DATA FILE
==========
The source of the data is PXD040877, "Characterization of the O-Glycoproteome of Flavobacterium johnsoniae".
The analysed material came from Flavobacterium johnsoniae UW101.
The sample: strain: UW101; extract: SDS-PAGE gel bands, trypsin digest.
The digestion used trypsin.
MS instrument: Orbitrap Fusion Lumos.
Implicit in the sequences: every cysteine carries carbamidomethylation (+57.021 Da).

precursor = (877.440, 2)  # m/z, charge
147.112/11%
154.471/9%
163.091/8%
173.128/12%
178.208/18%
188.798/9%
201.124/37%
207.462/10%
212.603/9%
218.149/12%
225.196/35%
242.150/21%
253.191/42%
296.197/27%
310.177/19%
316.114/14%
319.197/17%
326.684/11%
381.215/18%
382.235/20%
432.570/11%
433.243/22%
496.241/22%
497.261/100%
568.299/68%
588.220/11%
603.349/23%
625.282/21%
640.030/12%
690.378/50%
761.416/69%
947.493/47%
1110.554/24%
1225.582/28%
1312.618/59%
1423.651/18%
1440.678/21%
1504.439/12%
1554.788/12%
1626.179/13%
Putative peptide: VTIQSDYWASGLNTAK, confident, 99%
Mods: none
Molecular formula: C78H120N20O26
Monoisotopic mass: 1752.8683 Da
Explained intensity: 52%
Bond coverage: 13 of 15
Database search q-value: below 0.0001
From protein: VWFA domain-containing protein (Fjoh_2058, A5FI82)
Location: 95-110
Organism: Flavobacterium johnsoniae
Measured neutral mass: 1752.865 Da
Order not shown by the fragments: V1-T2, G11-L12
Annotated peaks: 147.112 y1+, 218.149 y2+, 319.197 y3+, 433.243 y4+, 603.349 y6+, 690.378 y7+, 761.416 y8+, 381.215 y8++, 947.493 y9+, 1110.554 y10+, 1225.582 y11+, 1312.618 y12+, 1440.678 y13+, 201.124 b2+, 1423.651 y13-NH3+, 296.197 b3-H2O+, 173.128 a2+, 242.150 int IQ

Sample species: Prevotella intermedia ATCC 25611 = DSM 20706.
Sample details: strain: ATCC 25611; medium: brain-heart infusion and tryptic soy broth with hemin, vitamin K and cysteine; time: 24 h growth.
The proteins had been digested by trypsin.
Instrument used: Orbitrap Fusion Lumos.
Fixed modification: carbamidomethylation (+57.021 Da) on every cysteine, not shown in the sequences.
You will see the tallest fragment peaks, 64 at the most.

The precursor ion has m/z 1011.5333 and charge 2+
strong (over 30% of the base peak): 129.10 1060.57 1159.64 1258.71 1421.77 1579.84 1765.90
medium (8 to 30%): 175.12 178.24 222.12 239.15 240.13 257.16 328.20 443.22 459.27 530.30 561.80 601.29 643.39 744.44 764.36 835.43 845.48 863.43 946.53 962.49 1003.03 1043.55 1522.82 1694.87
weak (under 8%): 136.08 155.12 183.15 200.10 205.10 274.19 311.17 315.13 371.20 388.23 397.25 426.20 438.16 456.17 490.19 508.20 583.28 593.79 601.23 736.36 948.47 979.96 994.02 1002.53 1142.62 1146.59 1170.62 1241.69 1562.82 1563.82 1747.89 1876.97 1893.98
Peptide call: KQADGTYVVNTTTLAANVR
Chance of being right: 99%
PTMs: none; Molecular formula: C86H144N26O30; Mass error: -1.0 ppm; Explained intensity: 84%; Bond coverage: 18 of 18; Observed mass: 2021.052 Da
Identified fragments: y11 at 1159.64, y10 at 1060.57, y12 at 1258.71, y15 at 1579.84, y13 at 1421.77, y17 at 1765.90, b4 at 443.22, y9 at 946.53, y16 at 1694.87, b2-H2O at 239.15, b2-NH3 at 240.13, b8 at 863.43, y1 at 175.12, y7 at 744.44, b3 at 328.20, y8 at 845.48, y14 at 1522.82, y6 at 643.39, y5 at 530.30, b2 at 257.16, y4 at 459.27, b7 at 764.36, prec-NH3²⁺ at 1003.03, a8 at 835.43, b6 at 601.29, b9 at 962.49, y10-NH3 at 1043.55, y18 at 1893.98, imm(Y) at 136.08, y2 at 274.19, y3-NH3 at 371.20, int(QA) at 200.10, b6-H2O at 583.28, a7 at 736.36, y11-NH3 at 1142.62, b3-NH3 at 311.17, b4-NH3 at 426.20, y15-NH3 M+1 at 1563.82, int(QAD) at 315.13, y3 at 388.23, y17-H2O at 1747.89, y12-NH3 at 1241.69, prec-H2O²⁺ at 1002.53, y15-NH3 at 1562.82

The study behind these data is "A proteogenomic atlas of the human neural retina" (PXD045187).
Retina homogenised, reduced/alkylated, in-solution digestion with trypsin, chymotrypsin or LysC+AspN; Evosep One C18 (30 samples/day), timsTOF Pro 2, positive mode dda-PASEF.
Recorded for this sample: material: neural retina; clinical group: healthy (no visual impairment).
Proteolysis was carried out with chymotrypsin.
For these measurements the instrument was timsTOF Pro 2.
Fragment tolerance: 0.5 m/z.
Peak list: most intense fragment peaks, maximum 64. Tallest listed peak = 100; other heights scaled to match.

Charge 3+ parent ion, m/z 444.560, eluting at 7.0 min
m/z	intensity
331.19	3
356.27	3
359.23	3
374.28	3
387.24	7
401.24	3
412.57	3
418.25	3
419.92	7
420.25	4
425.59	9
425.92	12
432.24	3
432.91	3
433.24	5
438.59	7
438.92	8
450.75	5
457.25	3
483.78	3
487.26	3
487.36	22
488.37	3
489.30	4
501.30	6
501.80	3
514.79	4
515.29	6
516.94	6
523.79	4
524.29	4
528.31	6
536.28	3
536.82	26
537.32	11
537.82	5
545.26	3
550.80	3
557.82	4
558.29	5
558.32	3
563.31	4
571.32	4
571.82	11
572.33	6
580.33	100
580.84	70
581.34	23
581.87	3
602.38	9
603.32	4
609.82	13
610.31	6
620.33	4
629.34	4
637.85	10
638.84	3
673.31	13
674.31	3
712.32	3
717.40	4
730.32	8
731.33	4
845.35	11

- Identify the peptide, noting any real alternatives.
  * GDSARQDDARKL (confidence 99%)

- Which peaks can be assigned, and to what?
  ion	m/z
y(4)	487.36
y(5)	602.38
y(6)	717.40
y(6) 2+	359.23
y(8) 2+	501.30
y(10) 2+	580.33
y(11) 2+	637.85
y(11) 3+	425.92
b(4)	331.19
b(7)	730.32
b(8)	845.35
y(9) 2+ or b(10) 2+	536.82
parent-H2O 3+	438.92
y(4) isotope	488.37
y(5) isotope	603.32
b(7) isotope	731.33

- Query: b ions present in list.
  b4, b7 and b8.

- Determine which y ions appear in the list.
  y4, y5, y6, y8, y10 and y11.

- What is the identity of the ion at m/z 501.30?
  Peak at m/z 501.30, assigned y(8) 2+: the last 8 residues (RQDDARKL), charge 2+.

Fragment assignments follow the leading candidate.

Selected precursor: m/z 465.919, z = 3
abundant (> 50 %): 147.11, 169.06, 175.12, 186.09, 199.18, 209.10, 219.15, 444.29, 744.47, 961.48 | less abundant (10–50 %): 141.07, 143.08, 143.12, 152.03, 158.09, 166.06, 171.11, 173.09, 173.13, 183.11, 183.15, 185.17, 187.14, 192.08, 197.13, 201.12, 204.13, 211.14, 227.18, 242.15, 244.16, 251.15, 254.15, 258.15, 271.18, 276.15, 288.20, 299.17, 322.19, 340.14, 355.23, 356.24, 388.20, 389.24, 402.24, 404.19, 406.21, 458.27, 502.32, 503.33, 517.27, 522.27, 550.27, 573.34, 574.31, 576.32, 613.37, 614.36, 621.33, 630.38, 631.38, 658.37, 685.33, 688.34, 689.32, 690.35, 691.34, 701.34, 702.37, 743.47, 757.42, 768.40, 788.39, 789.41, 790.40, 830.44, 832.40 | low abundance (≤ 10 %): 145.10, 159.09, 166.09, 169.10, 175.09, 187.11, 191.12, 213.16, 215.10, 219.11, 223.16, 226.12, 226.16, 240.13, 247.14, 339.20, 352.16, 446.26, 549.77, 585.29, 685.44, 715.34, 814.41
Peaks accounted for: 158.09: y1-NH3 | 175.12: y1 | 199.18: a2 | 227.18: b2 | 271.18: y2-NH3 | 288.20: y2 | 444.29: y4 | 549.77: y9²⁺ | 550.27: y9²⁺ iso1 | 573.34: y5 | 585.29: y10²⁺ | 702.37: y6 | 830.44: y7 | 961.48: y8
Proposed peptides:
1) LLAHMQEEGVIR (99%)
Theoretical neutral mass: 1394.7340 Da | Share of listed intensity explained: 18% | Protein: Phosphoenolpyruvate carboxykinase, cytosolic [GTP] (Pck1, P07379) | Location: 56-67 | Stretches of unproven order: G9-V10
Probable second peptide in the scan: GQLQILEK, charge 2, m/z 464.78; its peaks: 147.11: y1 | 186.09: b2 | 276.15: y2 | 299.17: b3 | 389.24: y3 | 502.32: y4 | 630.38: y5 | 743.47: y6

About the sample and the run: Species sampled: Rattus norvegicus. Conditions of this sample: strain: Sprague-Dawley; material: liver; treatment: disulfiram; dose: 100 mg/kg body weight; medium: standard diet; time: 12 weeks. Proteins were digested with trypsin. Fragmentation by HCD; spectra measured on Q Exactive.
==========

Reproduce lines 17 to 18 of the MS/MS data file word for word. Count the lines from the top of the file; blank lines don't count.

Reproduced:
218.149/12%
225.196/35%